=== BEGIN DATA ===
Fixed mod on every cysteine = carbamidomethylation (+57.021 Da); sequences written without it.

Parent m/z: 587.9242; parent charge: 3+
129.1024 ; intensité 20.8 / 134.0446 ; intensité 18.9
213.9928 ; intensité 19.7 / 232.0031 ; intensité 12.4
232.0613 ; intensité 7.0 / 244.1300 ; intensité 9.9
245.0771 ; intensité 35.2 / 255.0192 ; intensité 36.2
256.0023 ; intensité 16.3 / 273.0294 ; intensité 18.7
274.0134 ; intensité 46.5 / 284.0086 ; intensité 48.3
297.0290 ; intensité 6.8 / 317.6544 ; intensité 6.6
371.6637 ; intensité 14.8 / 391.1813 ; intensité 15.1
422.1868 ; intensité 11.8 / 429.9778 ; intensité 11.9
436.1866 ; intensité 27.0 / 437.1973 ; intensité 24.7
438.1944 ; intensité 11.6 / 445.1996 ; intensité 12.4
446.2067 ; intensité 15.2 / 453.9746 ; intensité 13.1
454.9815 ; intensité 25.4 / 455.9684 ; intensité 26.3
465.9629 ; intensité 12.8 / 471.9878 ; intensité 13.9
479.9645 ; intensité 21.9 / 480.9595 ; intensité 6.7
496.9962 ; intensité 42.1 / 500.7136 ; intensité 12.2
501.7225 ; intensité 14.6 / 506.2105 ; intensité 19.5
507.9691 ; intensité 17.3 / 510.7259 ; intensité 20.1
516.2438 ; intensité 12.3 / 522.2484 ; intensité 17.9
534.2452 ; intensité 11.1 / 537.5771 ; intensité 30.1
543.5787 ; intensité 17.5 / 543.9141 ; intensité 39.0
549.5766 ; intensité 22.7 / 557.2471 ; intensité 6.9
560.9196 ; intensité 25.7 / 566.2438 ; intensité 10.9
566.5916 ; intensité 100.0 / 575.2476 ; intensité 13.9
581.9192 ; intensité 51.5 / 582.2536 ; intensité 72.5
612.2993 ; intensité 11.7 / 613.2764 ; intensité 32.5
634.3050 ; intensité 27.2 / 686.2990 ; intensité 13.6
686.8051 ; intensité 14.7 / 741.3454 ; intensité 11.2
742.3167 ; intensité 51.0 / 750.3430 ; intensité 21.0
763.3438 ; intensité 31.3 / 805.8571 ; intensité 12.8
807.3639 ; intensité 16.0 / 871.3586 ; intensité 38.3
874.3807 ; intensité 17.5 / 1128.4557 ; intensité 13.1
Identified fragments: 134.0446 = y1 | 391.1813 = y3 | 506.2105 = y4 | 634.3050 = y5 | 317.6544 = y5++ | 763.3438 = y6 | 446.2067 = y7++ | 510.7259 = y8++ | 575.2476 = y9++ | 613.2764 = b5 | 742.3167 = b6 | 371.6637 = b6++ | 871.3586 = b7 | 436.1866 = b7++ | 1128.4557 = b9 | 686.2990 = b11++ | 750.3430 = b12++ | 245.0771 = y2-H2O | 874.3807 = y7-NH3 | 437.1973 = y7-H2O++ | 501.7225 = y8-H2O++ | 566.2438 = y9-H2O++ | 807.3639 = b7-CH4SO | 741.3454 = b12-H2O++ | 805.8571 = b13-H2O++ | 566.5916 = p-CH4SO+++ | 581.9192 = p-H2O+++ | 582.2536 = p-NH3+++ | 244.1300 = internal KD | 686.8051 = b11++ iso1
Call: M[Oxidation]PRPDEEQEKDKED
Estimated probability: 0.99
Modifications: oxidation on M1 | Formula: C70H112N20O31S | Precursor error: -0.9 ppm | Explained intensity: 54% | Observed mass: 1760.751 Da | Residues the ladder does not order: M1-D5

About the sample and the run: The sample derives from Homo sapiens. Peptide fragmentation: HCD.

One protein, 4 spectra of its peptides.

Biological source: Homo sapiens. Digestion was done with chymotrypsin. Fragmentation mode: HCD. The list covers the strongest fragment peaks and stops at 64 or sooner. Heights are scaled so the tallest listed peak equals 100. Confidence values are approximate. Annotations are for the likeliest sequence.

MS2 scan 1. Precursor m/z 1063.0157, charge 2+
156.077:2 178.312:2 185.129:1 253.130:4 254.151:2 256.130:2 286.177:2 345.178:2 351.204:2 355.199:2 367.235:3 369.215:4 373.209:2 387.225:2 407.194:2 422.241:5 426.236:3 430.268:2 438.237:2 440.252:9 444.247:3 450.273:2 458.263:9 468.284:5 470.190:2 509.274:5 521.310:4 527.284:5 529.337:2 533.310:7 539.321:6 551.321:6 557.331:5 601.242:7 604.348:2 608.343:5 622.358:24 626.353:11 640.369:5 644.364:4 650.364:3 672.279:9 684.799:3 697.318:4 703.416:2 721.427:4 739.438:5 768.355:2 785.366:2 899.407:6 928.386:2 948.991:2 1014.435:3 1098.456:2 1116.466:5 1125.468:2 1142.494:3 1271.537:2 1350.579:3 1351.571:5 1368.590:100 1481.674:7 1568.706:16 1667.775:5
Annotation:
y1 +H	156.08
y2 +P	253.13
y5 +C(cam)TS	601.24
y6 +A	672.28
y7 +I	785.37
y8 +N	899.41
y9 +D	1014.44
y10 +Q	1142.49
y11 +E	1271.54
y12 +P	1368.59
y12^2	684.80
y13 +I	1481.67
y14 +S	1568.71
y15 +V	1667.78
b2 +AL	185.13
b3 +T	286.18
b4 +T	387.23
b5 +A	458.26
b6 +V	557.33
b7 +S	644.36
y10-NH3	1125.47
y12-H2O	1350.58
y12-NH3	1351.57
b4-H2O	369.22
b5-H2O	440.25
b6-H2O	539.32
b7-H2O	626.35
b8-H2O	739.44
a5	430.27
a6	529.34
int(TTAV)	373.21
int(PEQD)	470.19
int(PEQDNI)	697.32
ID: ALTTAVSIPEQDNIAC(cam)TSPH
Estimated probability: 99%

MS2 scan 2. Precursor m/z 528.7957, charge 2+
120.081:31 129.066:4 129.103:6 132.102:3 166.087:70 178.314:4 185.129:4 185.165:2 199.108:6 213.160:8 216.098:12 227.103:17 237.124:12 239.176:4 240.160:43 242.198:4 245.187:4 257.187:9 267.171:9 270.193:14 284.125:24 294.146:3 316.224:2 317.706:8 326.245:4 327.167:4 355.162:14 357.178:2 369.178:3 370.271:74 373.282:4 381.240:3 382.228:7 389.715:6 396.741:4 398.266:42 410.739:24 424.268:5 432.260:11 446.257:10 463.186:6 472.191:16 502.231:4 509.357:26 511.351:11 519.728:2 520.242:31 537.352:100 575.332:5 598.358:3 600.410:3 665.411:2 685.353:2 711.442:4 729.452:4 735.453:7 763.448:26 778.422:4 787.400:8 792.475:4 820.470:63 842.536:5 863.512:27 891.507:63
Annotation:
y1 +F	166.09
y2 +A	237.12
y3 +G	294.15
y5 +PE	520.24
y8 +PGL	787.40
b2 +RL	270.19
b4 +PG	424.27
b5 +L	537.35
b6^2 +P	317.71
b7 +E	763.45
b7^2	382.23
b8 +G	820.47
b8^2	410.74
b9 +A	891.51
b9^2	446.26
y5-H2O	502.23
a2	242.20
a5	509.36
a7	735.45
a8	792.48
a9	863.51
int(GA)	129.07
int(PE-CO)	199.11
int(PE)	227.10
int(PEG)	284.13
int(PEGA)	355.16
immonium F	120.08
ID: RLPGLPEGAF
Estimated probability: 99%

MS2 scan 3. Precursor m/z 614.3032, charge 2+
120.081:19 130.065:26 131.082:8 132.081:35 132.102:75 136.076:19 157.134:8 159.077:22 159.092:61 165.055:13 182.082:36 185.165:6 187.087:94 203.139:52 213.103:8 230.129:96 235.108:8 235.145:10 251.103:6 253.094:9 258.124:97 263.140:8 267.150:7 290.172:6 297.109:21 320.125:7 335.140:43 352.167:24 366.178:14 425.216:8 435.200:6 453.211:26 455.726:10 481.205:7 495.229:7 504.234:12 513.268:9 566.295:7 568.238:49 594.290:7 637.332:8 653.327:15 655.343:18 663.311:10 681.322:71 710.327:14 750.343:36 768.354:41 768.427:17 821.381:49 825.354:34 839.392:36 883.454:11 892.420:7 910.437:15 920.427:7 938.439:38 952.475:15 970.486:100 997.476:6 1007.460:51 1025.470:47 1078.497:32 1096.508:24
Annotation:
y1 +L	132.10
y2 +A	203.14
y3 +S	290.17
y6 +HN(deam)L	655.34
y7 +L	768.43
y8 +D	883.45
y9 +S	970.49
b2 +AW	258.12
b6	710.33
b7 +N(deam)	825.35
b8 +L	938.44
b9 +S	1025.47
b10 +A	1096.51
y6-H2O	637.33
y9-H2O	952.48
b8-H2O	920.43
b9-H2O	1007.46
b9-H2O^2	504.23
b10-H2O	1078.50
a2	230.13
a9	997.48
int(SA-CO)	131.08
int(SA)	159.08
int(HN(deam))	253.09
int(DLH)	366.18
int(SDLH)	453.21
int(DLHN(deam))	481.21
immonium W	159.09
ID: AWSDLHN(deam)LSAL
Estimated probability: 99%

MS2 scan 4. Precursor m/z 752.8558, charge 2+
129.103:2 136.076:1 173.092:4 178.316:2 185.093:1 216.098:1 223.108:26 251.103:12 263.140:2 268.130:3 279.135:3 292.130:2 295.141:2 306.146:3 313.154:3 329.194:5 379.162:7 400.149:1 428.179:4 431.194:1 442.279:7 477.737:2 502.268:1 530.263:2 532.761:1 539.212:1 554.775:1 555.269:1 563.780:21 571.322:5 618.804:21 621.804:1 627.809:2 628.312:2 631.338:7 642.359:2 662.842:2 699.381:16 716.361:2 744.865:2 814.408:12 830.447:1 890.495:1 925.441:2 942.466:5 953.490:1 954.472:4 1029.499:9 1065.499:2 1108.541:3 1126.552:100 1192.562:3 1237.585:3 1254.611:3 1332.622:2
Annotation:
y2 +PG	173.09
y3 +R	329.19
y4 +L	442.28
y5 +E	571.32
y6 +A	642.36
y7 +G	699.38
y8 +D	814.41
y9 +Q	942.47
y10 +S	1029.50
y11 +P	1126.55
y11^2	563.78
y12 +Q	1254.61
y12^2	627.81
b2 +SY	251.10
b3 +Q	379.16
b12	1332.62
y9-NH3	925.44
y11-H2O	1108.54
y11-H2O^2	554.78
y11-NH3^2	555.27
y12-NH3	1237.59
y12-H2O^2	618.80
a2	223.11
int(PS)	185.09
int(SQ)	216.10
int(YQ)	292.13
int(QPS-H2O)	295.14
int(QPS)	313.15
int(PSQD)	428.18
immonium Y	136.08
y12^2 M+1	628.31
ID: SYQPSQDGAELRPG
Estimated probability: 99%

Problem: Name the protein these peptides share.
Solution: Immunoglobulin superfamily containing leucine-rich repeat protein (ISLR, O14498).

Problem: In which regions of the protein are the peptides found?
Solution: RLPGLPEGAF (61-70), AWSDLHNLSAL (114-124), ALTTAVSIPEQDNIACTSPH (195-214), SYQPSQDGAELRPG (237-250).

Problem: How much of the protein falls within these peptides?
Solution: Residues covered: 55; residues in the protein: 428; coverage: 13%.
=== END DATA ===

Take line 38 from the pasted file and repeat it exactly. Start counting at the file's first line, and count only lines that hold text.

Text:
Modifications: oxidation on M1 | Formula: C70H112N20O31S | Precursor error: -0.9 ppm | Explained intensity: 54% | Observed mass: 1760.751 Da | Residues the ladder does not order: M1-D5